MRC still working toward sale of Hampden waste facility

BAR HARBOR — The annual meeting of the Municipal Review Committee on Dec. 15 resulted in no new information on the sale of the $90-million Hampden trash facility formerly operated by Coastal Resources of Maine. The plant has been closed since May of 2020 for lack of funds. 

“This is not the annual meeting the board had hoped for,” MRC Board President Karen Fussell said.  

Neither were there any updates after a special board meeting two days later, one in a long string of special meetings to discuss the matter, all held in executive session. 

The plant has been in receivership since its closure, with the trustee for the bondholders in control. 

“We don’t have a lot of leverage, but we’re using every bit of leverage we have to move this forward,” MRC board member Bob Butler said. 

The MRC oversees municipal solid waste disposal for its 115 member communities. The nonprofit owns the land on which the plant sits, but the facility and its contents belonged to Coastal Resources of Maine. The MRC has been struggling with finding a buyer for the plant, which uses new technology to process waste and recyclables with a goal of 80 percent diversion from landfills. 

However, since the plant closed, two-thirds of its solid waste has been sent to Penobscot Energy Recovery Co. (PERC) in Orrington to be burned to generate electricity, while the other third was sent to a landfill, the board said at its annual meeting Dec. 15. 

Pennsylvania-based Delta Thermo Energy (DTE) lost its exclusive option to buy the plant in August, after CEO Rob Van Naarden failed to secure the investment funds needed to purchase the facility. This came after DTE was named the preferred buyer in January. DTE had been chosen by the bondholders from seven potential buyers. 

The board is working with a new unnamed potential buyer but is waiting to hear from the bondholder trustee on a draft of its purchase terms, Fussell said. 

“The simple truth is there are few alternatives” to reopening the plant, Fussell said, answering critics at the annual meeting who suggested it was time for the MRC to walk away from the Hampden facility. 

“MRC stands behind the plant because we know the technology works,” she continued. “Our goals have not changed.” 

Plants in Utah and Massachusetts, using the same Fiberight technology and at a similar or larger scale than the Hampden plant, are operating successfully, board members said.  

The technology aims to isolate clean, contaminant-free recyclables from mixed waste. The byproduct of the process is made into biogas, a renewable energy byproduct, according to the Fiberight website. 

“We’re starting to see a fleet of facilities with the new approach,” MRC board member and technical adviser George Aronson said. “They’re each a little different because the technology is still emerging.”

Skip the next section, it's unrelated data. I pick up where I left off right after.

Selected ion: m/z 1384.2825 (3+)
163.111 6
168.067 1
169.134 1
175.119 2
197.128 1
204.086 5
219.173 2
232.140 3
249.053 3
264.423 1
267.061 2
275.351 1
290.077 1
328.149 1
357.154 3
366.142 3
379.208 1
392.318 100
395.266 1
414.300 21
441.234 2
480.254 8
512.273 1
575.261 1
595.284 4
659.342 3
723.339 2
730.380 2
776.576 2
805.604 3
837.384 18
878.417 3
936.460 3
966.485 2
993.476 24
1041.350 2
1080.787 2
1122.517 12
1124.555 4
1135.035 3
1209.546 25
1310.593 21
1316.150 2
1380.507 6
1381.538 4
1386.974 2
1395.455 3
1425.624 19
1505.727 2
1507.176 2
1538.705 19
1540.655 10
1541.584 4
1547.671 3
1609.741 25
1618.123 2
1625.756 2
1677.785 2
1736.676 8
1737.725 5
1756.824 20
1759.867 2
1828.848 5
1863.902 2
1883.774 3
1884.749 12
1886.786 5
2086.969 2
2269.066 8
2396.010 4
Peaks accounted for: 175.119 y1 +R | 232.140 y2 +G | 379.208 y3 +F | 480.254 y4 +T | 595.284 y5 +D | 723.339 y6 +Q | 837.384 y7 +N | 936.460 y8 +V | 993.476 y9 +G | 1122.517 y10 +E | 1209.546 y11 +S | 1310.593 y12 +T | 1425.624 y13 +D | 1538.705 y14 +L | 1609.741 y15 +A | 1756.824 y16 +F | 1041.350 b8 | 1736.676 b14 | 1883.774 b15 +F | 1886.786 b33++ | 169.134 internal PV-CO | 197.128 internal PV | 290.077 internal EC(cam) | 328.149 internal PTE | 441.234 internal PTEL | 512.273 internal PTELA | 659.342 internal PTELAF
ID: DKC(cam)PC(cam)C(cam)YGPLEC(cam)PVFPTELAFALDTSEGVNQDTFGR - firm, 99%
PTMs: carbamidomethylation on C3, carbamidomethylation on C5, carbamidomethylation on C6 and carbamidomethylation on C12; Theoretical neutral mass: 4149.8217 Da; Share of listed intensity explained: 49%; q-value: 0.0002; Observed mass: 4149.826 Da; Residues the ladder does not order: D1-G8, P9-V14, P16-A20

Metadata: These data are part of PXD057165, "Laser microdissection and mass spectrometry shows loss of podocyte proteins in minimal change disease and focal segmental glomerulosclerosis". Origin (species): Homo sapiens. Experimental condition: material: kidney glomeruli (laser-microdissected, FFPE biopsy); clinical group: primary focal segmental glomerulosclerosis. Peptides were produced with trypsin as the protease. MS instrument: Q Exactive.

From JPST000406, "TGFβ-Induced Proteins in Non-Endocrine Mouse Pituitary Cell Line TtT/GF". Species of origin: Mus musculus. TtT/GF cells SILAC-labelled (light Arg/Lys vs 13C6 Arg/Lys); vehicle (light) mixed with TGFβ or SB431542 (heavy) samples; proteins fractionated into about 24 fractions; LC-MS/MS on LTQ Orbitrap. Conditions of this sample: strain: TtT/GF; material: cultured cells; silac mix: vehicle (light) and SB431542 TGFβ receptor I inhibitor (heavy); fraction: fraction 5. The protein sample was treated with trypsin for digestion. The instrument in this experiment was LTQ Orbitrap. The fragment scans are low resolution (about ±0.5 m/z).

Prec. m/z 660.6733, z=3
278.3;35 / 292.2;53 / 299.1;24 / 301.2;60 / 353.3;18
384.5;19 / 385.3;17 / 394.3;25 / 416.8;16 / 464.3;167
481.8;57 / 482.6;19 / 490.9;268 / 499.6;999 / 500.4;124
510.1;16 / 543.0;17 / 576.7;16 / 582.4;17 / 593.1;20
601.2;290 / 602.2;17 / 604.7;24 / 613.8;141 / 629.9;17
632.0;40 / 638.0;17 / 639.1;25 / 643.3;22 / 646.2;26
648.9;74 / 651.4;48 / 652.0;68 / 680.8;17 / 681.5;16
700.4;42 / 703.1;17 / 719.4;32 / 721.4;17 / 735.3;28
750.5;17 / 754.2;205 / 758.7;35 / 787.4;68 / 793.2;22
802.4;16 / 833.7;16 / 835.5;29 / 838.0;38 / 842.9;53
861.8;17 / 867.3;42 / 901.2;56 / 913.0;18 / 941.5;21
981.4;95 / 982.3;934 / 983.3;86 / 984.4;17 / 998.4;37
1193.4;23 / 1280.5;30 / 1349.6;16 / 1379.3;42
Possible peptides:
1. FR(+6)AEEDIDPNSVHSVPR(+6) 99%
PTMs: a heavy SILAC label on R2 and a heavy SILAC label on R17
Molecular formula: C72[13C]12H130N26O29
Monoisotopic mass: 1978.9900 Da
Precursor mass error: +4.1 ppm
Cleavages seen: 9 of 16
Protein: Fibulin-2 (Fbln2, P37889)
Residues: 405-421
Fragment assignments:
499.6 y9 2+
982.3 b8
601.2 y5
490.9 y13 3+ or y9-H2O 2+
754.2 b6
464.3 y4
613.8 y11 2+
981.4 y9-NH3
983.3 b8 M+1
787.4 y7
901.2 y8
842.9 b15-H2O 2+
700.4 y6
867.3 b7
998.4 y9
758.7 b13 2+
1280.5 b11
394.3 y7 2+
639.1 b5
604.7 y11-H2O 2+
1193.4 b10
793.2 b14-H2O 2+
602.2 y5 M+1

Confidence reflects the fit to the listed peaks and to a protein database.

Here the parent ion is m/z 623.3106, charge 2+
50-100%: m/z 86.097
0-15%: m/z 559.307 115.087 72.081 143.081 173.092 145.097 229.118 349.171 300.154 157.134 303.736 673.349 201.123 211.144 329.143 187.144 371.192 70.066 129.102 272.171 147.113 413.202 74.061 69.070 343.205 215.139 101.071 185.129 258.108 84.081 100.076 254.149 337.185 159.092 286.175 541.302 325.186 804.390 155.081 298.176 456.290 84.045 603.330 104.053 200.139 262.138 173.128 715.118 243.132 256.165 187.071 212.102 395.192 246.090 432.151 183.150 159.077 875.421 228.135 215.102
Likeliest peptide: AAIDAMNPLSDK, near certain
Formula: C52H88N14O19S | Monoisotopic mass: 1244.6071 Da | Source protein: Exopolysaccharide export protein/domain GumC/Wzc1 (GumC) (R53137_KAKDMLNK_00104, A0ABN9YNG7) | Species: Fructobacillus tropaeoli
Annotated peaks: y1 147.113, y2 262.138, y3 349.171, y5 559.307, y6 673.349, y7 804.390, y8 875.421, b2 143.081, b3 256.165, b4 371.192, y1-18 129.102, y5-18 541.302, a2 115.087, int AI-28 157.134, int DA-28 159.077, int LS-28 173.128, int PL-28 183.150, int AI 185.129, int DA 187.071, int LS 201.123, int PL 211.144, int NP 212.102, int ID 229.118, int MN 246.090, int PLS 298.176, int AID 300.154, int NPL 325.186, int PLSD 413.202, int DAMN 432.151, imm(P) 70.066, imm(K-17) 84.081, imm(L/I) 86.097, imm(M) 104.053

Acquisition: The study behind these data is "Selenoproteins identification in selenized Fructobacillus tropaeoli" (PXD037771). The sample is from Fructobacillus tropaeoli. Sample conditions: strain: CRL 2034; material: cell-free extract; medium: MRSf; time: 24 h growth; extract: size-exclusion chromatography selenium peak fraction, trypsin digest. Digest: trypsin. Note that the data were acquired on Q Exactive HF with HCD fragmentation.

One representative among the 115 communities who contracted with the MRC to send their municipal waste to the new facility asked, why not stick with PERC? 

MRC Executive Director Michael Carroll said that without significant investment from PERC, the Orrington facility wouldn’t be able to accept all MRC waste, “which then creates bypass issues” like the MRC is dealing with now. The Hampden plant was built to accept up to 150,000 tons annually.  

In other business, the board reported a 6.8 percent increase in municipal waste from its members. For 2022, tipping fees are tentatively set at $77.20 per ton, not including rebates for existing and new MRC members. The MRC account holds $5.5 million, which is mainly invested, has $1.5 million cash for collateral, and $145,000 in its operating account. 

In annual elections, Aaron Huotari and Karen Fussell were reelected to three-year terms. Boothbay Region Refuse Disposal District Station Manager Steve Lewis won a third seat, formerly held by China selectwoman Irene Belanger, who did not run. James Valette, of Southwest Harbor, who owns a material research company and has publicly called for the MRC to disband, failed to secure a board seat. 

In other business, the MRC joined the Maine Municipal Association Property and Casualty pool by unanimous vote, to cover liability for its staff, the MRC board and the land the facility sits upon, which is owned by MRC. 

Anne Berleant

Anne Berleant

Reporter at The Ellsworth American
News Reporter Anne Berleant covers news and features in Ellsworth, Mariaville, Otis, Amherst, Aurora, Great Pond and Osborn. When not reporting, find her hiking local trails, reading or watching professional tennis. Email her at [email protected]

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